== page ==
The CalorieKing Fat Guide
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What is fat for?
Are you getting enough fat?
Skinny people don’t always invoke jealousy. In societies where food is scarce, body fat is a sign of wealth, and overweight people are envied because their bodies show that they have enough to eat. In Australia today, of course, it’s those of us who get too much fat whose lives are in danger. But that doesn’t change the fact that some fat is necessary to stay alive.
Fat has many important roles in the body. For example, fat provides a highly-concentrated form of energy. One gram of fat gives you nine calories of energy, which is more than twice that provided by carbohydrates and protein.
Fat also enables your body to transport, store and absorb the fat-soluble vitamins A, D, E, and K. An absence of fat may mean a deficiency in these vitamins. Fat-soluble vitamins help to regulate blood pressure, heart rate, blood vessel constriction, blood clotting, and the nervous system.
Fat also provides insulation and a protective cover for vital organs. In an average adult, as much as 4 kgs of fat is found around the liver, heart, kidneys and other organs.
Essential fatty acids from omega-3 fats cannot be made by your body, and therefore must be supplied through your diet. Dull, lifeless hair and dry skin can be a sign that you may not be getting enough of these fats.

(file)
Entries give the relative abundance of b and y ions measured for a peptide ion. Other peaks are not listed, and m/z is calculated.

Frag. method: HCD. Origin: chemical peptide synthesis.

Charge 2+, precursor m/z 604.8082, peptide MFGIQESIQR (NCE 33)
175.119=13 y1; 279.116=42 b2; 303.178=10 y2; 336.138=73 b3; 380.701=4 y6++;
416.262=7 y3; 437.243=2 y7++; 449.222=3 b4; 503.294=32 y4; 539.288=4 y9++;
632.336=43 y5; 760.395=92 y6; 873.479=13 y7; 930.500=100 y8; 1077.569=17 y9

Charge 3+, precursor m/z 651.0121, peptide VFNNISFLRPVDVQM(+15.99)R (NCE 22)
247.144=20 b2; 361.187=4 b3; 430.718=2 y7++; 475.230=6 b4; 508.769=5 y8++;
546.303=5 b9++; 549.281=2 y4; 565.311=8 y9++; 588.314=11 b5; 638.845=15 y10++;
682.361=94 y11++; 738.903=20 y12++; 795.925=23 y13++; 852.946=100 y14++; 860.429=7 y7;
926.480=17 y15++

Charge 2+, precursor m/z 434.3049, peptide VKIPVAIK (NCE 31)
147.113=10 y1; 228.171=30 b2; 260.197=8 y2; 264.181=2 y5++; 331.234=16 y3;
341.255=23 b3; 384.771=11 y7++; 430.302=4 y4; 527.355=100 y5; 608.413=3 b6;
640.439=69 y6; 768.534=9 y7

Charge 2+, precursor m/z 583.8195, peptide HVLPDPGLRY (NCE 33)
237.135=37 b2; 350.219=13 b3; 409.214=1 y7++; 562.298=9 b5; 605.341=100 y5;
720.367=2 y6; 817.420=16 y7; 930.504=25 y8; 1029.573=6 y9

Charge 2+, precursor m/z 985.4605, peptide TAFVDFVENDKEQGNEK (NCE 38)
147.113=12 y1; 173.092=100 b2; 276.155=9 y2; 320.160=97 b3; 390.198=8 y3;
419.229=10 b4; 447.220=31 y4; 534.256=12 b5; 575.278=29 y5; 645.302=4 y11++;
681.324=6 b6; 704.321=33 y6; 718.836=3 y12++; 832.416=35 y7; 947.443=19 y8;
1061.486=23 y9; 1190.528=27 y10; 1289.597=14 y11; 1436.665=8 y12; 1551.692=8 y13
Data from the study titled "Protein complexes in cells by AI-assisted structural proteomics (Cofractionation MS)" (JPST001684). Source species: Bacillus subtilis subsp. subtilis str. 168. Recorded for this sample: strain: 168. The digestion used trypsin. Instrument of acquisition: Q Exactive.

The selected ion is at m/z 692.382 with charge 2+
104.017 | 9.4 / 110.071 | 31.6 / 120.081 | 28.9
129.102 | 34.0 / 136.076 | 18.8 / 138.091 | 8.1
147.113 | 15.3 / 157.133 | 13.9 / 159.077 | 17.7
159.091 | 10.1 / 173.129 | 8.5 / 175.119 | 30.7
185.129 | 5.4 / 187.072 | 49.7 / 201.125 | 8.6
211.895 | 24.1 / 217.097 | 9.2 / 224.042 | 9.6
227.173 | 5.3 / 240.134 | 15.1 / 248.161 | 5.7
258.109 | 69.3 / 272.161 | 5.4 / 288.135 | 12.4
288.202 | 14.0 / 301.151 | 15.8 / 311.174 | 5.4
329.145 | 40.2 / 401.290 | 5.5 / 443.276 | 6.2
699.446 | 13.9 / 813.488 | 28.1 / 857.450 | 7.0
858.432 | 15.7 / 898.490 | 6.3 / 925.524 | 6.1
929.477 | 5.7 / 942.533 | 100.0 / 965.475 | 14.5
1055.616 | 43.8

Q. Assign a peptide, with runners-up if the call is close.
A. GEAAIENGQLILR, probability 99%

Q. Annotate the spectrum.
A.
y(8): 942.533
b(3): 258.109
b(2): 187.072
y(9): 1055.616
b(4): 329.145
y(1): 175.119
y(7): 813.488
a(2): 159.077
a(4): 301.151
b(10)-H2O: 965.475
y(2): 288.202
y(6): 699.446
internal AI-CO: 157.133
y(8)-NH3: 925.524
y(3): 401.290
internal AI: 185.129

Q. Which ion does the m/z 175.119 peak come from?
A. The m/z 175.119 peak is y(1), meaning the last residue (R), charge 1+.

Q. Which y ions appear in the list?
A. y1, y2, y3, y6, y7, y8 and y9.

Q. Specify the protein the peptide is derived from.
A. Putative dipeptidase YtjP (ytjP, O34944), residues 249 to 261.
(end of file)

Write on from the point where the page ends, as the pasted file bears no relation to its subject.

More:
And of course, fat adds extra flavour, aroma, and texture to food, which is perhaps why we so often and too easily eat too much of it.
How much is too much?
Too much fat can cause serious health problems
The right amount of fat keeps you alive; a high-fat diet, however, can increase the risk of heart disease and certain cancers.
Most Australians consume over 40 percent of their daily calories from fat, which is far from the 20-30 percent they should be aiming for. This overload of fat leads to obesity and heart disease, as well as high blood-cholesterol and countless other health problems. The recommended 20-30 percent of daily calorie intake from fat equates to about 30-60 grams for children and women, and 40-80 grams for teenagers and men, depending on activity levels. (Infants and children under three should not have fat intake restricted).
As well, less than 10 percent of total calories should come from saturated fats and/or trans fats. Cholesterol intake should be less than 300 mg a day. If you have high blood-cholesterol levels, you should aim for less than 200 mg a day.
Note: At lower calorie levels, the percent of fat calories should decrease to allow for protein calories (which have nutritional priority).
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